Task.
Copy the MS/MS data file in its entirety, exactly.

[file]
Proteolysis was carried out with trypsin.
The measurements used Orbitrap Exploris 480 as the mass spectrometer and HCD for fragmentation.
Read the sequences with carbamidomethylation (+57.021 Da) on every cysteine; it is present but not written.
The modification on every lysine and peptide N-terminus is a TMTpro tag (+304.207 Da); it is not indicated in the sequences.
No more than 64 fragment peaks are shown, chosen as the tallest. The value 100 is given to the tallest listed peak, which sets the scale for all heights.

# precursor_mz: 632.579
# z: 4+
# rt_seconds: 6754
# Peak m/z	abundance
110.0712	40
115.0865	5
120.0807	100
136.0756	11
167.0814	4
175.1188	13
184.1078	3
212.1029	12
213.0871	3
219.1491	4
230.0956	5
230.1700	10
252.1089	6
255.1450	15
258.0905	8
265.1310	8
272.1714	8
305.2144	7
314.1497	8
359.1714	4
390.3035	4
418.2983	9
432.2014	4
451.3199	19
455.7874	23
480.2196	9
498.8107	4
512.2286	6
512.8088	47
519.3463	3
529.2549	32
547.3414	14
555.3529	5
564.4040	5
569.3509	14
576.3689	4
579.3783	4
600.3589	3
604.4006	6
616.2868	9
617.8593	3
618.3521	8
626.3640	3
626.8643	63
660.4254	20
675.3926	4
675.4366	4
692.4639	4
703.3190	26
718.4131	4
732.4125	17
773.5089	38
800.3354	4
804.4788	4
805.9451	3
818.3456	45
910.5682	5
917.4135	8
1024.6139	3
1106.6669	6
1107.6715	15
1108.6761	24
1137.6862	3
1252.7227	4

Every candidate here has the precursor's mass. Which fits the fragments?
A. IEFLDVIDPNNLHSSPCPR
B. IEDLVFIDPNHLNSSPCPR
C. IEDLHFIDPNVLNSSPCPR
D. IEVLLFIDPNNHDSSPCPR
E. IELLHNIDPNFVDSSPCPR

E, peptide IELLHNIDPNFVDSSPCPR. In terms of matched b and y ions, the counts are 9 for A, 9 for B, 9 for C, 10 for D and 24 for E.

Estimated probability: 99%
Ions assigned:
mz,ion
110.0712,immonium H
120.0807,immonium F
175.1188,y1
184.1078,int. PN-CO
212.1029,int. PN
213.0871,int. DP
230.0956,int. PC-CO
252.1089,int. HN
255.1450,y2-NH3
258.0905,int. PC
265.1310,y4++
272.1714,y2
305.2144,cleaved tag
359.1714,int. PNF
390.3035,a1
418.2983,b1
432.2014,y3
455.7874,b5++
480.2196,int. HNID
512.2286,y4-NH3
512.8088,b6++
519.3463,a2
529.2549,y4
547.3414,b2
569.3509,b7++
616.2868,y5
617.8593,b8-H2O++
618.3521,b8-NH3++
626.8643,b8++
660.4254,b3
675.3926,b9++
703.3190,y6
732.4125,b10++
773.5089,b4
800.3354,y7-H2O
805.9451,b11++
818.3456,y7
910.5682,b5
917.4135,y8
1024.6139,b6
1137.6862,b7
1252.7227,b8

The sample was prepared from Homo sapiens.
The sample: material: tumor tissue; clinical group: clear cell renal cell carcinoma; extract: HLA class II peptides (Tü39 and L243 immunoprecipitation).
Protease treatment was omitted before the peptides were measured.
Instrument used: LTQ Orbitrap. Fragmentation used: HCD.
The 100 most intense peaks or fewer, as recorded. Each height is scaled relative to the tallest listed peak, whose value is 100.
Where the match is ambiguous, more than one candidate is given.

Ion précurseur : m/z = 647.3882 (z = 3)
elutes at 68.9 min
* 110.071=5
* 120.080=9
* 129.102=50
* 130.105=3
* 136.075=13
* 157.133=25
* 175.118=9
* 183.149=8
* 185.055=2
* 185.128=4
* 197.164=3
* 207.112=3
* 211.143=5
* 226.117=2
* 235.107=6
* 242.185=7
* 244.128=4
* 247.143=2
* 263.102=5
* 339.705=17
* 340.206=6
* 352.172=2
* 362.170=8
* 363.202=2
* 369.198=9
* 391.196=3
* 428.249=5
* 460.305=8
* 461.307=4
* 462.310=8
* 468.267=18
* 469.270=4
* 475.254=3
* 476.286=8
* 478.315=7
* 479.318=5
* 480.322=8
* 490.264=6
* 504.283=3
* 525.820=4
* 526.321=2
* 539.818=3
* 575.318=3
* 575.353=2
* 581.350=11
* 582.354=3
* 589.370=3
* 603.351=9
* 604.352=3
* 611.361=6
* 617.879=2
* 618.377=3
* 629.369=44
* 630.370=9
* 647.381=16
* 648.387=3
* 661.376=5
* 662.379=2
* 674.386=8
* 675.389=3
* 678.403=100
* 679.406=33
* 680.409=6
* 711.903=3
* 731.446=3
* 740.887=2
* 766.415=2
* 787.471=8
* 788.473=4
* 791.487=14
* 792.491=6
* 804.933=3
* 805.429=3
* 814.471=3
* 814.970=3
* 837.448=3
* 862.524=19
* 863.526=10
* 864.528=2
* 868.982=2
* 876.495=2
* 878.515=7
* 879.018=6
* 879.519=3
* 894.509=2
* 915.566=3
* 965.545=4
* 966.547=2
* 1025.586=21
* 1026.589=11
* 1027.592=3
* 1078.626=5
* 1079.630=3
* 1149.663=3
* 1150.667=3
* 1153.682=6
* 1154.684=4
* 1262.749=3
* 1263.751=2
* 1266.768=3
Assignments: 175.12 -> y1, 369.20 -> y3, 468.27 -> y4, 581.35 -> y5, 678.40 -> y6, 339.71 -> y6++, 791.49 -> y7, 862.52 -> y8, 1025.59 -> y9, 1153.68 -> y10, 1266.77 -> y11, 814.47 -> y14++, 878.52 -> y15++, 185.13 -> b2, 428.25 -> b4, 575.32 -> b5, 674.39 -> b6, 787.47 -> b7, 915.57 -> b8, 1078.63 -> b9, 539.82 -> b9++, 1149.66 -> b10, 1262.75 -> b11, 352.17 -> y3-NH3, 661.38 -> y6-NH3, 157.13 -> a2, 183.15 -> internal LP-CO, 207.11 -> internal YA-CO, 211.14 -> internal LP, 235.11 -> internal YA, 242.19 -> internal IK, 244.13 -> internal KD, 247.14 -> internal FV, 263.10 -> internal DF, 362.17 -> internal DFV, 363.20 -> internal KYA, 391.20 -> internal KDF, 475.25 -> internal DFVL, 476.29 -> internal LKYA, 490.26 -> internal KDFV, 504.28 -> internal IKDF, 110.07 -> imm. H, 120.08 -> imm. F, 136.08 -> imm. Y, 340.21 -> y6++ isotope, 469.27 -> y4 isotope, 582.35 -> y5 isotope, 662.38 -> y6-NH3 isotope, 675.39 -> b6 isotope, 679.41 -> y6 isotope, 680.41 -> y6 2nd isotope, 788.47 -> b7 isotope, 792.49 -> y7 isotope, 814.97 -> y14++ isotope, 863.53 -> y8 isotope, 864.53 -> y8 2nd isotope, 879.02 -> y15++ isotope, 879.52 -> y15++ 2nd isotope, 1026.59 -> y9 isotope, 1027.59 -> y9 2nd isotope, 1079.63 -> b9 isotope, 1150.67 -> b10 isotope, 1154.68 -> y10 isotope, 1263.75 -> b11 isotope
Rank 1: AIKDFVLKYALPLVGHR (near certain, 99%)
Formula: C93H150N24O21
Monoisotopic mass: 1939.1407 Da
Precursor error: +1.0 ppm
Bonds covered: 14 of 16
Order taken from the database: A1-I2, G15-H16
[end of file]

Proteolysis was carried out with trypsin.
The measurements used Orbitrap Exploris 480 as the mass spectrometer and HCD for fragmentation.
Read the sequences with carbamidomethylation (+57.021 Da) on every cysteine; it is present but not written.
The modification on every lysine and peptide N-terminus is a TMTpro tag (+304.207 Da); it is not indicated in the sequences.
No more than 64 fragment peaks are shown, chosen as the tallest. The value 100 is given to the tallest listed peak, which sets the scale for all heights.

# precursor_mz: 632.579
# z: 4+
# rt_seconds: 6754
# Peak m/z	abundance
110.0712	40
115.0865	5
120.0807	100
136.0756	11
167.0814	4
175.1188	13
184.1078	3
212.1029	12
213.0871	3
219.1491	4
230.0956	5
230.1700	10
252.1089	6
255.1450	15
258.0905	8
265.1310	8
272.1714	8
305.2144	7
314.1497	8
359.1714	4
390.3035	4
418.2983	9
432.2014	4
451.3199	19
455.7874	23
480.2196	9
498.8107	4
512.2286	6
512.8088	47
519.3463	3
529.2549	32
547.3414	14
555.3529	5
564.4040	5
569.3509	14
576.3689	4
579.3783	4
600.3589	3
604.4006	6
616.2868	9
617.8593	3
618.3521	8
626.3640	3
626.8643	63
660.4254	20
675.3926	4
675.4366	4
692.4639	4
703.3190	26
718.4131	4
732.4125	17
773.5089	38
800.3354	4
804.4788	4
805.9451	3
818.3456	45
910.5682	5
917.4135	8
1024.6139	3
1106.6669	6
1107.6715	15
1108.6761	24
1137.6862	3
1252.7227	4

Every candidate here has the precursor's mass. Which fits the fragments?
A. IEFLDVIDPNNLHSSPCPR
B. IEDLVFIDPNHLNSSPCPR
C. IEDLHFIDPNVLNSSPCPR
D. IEVLLFIDPNNHDSSPCPR
E. IELLHNIDPNFVDSSPCPR

E, peptide IELLHNIDPNFVDSSPCPR. In terms of matched b and y ions, the counts are 9 for A, 9 for B, 9 for C, 10 for D and 24 for E.

Estimated probability: 99%
Ions assigned:
mz,ion
110.0712,immonium H
120.0807,immonium F
175.1188,y1
184.1078,int. PN-CO
212.1029,int. PN
213.0871,int. DP
230.0956,int. PC-CO
252.1089,int. HN
255.1450,y2-NH3
258.0905,int. PC
265.1310,y4++
272.1714,y2
305.2144,cleaved tag
359.1714,int. PNF
390.3035,a1
418.2983,b1
432.2014,y3
455.7874,b5++
480.2196,int. HNID
512.2286,y4-NH3
512.8088,b6++
519.3463,a2
529.2549,y4
547.3414,b2
569.3509,b7++
616.2868,y5
617.8593,b8-H2O++
618.3521,b8-NH3++
626.8643,b8++
660.4254,b3
675.3926,b9++
703.3190,y6
732.4125,b10++
773.5089,b4
800.3354,y7-H2O
805.9451,b11++
818.3456,y7
910.5682,b5
917.4135,y8
1024.6139,b6
1137.6862,b7
1252.7227,b8

The sample was prepared from Homo sapiens.
The sample: material: tumor tissue; clinical group: clear cell renal cell carcinoma; extract: HLA class II peptides (Tü39 and L243 immunoprecipitation).
Protease treatment was omitted before the peptides were measured.
Instrument used: LTQ Orbitrap. Fragmentation used: HCD.
The 100 most intense peaks or fewer, as recorded. Each height is scaled relative to the tallest listed peak, whose value is 100.
Where the match is ambiguous, more than one candidate is given.

Ion précurseur : m/z = 647.3882 (z = 3)
elutes at 68.9 min
* 110.071=5
* 120.080=9
* 129.102=50
* 130.105=3
* 136.075=13
* 157.133=25
* 175.118=9
* 183.149=8
* 185.055=2
* 185.128=4
* 197.164=3
* 207.112=3
* 211.143=5
* 226.117=2
* 235.107=6
* 242.185=7
* 244.128=4
* 247.143=2
* 263.102=5
* 339.705=17
* 340.206=6
* 352.172=2
* 362.170=8
* 363.202=2
* 369.198=9
* 391.196=3
* 428.249=5
* 460.305=8
* 461.307=4
* 462.310=8
* 468.267=18
* 469.270=4
* 475.254=3
* 476.286=8
* 478.315=7
* 479.318=5
* 480.322=8
* 490.264=6
* 504.283=3
* 525.820=4
* 526.321=2
* 539.818=3
* 575.318=3
* 575.353=2
* 581.350=11
* 582.354=3
* 589.370=3
* 603.351=9
* 604.352=3
* 611.361=6
* 617.879=2
* 618.377=3
* 629.369=44
* 630.370=9
* 647.381=16
* 648.387=3
* 661.376=5
* 662.379=2
* 674.386=8
* 675.389=3
* 678.403=100
* 679.406=33
* 680.409=6
* 711.903=3
* 731.446=3
* 740.887=2
* 766.415=2
* 787.471=8
* 788.473=4
* 791.487=14
* 792.491=6
* 804.933=3
* 805.429=3
* 814.471=3
* 814.970=3
* 837.448=3
* 862.524=19
* 863.526=10
* 864.528=2
* 868.982=2
* 876.495=2
* 878.515=7
* 879.018=6
* 879.519=3
* 894.509=2
* 915.566=3
* 965.545=4
* 966.547=2
* 1025.586=21
* 1026.589=11
* 1027.592=3
* 1078.626=5
* 1079.630=3
* 1149.663=3
* 1150.667=3
* 1153.682=6
* 1154.684=4
* 1262.749=3
* 1263.751=2
* 1266.768=3
Assignments: 175.12 -> y1, 369.20 -> y3, 468.27 -> y4, 581.35 -> y5, 678.40 -> y6, 339.71 -> y6++, 791.49 -> y7, 862.52 -> y8, 1025.59 -> y9, 1153.68 -> y10, 1266.77 -> y11, 814.47 -> y14++, 878.52 -> y15++, 185.13 -> b2, 428.25 -> b4, 575.32 -> b5, 674.39 -> b6, 787.47 -> b7, 915.57 -> b8, 1078.63 -> b9, 539.82 -> b9++, 1149.66 -> b10, 1262.75 -> b11, 352.17 -> y3-NH3, 661.38 -> y6-NH3, 157.13 -> a2, 183.15 -> internal LP-CO, 207.11 -> internal YA-CO, 211.14 -> internal LP, 235.11 -> internal YA, 242.19 -> internal IK, 244.13 -> internal KD, 247.14 -> internal FV, 263.10 -> internal DF, 362.17 -> internal DFV, 363.20 -> internal KYA, 391.20 -> internal KDF, 475.25 -> internal DFVL, 476.29 -> internal LKYA, 490.26 -> internal KDFV, 504.28 -> internal IKDF, 110.07 -> imm. H, 120.08 -> imm. F, 136.08 -> imm. Y, 340.21 -> y6++ isotope, 469.27 -> y4 isotope, 582.35 -> y5 isotope, 662.38 -> y6-NH3 isotope, 675.39 -> b6 isotope, 679.41 -> y6 isotope, 680.41 -> y6 2nd isotope, 788.47 -> b7 isotope, 792.49 -> y7 isotope, 814.97 -> y14++ isotope, 863.53 -> y8 isotope, 864.53 -> y8 2nd isotope, 879.02 -> y15++ isotope, 879.52 -> y15++ 2nd isotope, 1026.59 -> y9 isotope, 1027.59 -> y9 2nd isotope, 1079.63 -> b9 isotope, 1150.67 -> b10 isotope, 1154.68 -> y10 isotope, 1263.75 -> b11 isotope
Rank 1: AIKDFVLKYALPLVGHR (near certain, 99%)
Formula: C93H150N24O21
Monoisotopic mass: 1939.1407 Da
Precursor error: +1.0 ppm
Bonds covered: 14 of 16
Order taken from the database: A1-I2, G15-H16